World Economy

South Africans Urged to Rebuild Economy

Protesters at an anti-Zuma march in Pretoria.Protesters at an anti-Zuma march in Pretoria.

South Africans should begin to talk about how to rebuild their economy now that credit rating agency Fitch has also issued a junk status downgrade.

That’s according to civil society organization Save South Africa. Less than a week ago, Standard and Poor’s downgraded the credit rating of South Africa and some of its banks to junk status, SABC reported.

South Africa’s social justice activist, Mark Heywood, says the focus should not only be on getting rid of President Jacob Zuma. “We’re now in a very dark hole when it comes to the economy. We’re now in a situation where we are already struggling to get foreign investors in this country. We’re going to see a weaker rand, higher cost of borrowing and losses of job opportunities. They have an impact on people’s day-to-day lives. Now, people in this country are struggling.”

Around 30,000 people had turned up in Pretoria, demanding that President Zuma step down.

The South African rand is weakening again, after a downgrade of the country’s sovereign debt ratings that is likely to slow economic growth. That was prompted by growing concern that the management of the economy was being subordinated to the political survival of the president.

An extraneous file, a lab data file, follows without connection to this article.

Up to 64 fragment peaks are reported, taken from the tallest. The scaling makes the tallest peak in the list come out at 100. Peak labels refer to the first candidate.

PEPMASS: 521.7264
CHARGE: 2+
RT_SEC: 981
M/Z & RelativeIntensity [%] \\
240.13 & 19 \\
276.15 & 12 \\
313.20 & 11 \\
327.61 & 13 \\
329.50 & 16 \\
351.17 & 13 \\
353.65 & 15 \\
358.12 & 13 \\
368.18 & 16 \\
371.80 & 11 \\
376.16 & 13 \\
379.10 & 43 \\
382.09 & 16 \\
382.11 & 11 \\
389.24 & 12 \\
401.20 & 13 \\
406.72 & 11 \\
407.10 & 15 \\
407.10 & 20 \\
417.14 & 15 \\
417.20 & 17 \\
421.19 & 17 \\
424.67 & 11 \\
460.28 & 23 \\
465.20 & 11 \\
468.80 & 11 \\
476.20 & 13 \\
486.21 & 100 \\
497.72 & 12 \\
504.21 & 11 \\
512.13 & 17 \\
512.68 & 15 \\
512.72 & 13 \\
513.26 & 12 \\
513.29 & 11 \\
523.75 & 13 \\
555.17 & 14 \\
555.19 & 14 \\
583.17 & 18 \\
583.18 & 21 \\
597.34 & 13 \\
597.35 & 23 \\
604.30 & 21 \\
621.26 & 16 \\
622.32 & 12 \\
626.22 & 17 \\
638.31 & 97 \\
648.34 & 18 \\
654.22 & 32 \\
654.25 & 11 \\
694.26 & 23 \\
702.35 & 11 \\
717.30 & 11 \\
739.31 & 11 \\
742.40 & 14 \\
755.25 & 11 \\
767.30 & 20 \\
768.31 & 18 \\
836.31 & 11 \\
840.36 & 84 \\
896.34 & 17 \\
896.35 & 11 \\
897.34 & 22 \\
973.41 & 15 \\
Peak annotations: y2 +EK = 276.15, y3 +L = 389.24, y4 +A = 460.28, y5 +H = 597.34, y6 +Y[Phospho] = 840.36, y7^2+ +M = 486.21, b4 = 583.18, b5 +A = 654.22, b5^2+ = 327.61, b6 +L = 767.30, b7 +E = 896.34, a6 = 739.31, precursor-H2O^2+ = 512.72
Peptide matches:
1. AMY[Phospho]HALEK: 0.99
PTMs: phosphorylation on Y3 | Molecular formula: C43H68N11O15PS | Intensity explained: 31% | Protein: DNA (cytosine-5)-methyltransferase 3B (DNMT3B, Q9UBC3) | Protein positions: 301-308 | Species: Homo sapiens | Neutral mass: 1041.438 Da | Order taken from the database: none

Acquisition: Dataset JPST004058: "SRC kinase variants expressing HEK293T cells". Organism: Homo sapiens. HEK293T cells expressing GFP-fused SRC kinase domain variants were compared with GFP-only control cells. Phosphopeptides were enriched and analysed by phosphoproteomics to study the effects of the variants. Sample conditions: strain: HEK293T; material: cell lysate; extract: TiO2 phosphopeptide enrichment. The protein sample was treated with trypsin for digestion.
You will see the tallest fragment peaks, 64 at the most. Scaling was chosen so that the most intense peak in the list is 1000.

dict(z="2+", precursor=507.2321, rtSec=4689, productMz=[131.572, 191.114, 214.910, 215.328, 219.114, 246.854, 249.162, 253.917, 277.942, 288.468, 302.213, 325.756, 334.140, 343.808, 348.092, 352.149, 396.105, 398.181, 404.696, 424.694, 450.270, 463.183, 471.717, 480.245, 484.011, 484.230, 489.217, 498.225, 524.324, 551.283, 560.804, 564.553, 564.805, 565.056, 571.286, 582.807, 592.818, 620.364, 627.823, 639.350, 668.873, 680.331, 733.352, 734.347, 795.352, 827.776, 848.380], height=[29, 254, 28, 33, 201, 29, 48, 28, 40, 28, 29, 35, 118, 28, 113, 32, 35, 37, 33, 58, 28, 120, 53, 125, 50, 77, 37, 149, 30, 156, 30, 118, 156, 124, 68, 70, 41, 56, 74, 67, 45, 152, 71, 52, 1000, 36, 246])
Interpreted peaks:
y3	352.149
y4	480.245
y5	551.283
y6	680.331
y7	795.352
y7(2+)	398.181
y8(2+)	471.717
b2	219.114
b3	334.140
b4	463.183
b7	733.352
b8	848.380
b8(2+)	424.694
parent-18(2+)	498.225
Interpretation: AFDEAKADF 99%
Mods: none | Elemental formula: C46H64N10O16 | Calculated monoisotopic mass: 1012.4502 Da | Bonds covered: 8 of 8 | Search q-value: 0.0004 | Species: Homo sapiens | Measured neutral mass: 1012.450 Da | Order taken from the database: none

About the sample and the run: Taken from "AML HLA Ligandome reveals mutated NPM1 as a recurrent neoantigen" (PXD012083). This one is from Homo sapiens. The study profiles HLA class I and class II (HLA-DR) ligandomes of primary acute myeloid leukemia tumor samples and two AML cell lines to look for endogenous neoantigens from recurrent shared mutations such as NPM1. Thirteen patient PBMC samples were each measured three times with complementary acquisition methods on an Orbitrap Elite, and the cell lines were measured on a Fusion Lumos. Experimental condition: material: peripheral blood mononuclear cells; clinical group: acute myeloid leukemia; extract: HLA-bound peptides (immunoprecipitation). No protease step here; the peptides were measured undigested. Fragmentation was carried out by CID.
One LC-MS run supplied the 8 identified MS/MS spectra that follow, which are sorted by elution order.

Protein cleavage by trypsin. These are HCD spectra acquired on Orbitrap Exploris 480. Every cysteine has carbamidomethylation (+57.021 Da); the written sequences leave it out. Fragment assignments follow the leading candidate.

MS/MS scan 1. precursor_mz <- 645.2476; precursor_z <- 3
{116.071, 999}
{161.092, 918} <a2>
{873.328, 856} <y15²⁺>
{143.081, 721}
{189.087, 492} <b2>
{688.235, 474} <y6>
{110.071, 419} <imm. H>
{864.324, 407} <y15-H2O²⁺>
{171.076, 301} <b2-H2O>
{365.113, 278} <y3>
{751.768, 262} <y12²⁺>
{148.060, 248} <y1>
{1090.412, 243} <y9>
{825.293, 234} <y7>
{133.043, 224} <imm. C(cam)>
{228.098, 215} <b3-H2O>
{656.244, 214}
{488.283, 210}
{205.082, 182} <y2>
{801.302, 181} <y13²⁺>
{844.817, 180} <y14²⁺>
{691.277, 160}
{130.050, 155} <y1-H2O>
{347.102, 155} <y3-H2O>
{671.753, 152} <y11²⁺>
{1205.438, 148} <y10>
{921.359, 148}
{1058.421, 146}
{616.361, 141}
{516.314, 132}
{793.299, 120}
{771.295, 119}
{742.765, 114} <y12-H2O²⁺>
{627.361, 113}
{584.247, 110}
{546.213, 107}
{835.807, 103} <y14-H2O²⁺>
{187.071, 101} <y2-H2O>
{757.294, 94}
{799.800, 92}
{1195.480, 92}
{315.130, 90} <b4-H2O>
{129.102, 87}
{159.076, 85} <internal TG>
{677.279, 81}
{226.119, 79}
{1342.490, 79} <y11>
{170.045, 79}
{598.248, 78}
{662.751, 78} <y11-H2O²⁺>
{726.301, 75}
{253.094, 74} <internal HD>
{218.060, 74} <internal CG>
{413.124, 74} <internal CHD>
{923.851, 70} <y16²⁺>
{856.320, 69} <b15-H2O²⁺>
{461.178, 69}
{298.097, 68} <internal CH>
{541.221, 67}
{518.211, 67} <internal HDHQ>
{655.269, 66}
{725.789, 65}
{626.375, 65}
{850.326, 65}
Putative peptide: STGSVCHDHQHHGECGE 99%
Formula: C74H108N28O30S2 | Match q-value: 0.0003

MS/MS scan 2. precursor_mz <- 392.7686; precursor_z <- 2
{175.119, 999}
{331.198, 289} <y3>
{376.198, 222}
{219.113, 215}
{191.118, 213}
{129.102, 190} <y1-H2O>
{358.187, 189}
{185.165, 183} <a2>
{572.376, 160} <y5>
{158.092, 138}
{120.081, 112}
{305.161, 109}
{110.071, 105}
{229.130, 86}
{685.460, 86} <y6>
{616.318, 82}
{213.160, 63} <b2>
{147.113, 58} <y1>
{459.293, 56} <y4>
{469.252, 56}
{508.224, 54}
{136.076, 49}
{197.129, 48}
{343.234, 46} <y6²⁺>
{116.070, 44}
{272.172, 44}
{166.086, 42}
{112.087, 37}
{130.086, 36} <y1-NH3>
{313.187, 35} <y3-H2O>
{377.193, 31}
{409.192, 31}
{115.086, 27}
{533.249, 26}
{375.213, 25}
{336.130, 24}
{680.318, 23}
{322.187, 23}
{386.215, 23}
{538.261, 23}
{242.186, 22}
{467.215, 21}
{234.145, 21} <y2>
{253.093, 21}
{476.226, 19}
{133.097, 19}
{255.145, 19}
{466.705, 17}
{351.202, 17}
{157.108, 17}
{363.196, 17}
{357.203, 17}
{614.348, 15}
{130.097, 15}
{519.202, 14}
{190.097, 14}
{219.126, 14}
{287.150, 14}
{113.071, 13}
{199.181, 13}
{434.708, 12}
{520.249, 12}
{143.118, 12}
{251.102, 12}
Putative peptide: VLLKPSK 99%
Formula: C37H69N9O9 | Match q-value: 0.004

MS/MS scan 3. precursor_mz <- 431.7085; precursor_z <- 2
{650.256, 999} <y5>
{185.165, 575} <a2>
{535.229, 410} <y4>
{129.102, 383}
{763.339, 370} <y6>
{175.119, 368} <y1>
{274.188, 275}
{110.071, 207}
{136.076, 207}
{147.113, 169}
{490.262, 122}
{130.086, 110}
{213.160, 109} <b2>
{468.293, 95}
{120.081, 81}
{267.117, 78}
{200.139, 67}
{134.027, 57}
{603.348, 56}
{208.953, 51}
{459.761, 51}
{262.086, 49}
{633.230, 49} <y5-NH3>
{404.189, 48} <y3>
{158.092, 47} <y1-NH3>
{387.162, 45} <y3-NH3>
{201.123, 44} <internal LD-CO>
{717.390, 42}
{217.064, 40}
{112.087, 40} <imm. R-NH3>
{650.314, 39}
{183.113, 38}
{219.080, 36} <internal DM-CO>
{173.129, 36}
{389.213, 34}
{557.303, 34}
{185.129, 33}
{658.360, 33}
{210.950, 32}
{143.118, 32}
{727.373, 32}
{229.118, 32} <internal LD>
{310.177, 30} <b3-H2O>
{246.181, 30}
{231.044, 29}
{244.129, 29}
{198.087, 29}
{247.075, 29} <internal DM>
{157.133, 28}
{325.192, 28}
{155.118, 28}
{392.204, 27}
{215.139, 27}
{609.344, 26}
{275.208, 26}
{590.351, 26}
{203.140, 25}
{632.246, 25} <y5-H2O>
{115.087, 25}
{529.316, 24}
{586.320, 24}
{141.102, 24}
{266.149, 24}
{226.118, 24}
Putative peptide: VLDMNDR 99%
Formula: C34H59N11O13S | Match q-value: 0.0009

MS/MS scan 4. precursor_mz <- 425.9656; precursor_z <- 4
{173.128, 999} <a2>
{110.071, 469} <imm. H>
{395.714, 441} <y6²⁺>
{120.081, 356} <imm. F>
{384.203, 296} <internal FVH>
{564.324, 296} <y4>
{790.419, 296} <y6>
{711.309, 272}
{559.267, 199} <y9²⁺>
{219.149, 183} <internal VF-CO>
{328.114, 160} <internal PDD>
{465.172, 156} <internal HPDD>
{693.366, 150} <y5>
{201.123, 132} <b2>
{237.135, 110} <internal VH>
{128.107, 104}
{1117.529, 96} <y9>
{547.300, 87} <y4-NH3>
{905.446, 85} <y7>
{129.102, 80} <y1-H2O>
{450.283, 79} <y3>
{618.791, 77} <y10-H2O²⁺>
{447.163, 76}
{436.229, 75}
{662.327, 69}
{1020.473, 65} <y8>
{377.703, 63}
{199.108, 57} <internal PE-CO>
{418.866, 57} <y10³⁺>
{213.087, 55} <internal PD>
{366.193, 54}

The last bout of currency depreciation, in 2015, prompted producers to cut prices to hold on to market share, in a ‘race to the bottom’. But the market is tighter this time around, and producers have the promise of greater strategic flexibility.

Credit rating agency Standard and Poor’s downgraded South Africa’s long-term foreign currency sovereign credit rating to ‘BB+’ – described as a junk rating by the investment community—from ‘BBB-’ and the long-term local currency rating to ‘BBB-’ from ‘BBB’. Fitch followed suit.

The chamber of mines is outraged, not with S&P but rather with the actions of President Zuma and his “illogical and damaging cabinet reshuffle”, which took place on March 30.

“The firing of a competent, dedicated and globally well respected finance minister, Gordhan, and other cabinet changes, have materially negatively impacted the key institution of the treasury and ultimately the creditworthiness of South Africa’s government,” the chamber said.

The downgrade will hit inward foreign investment, job creation and interest rates. The rand has already responded, having fallen 2.5% following the downgrade.

But currency depreciation does have its benefits, especially as the currency had just reached 20-month highs.

In fact, there could be some short-term upside for South African coal producers. They sell their seaborne products to India, Pakistan, South Korea and the Mediterranean region in US dollars and, so, benefit from weaknesses in the local currency in which they pay their costs.

A fall in the rand for a dollar-charging business opens up the possibility of undercutting competition from other seaborne origins, provided the rivals aren’t themselves up against currency devaluations.

Add new comment

Read our comment policy before posting your viewpoints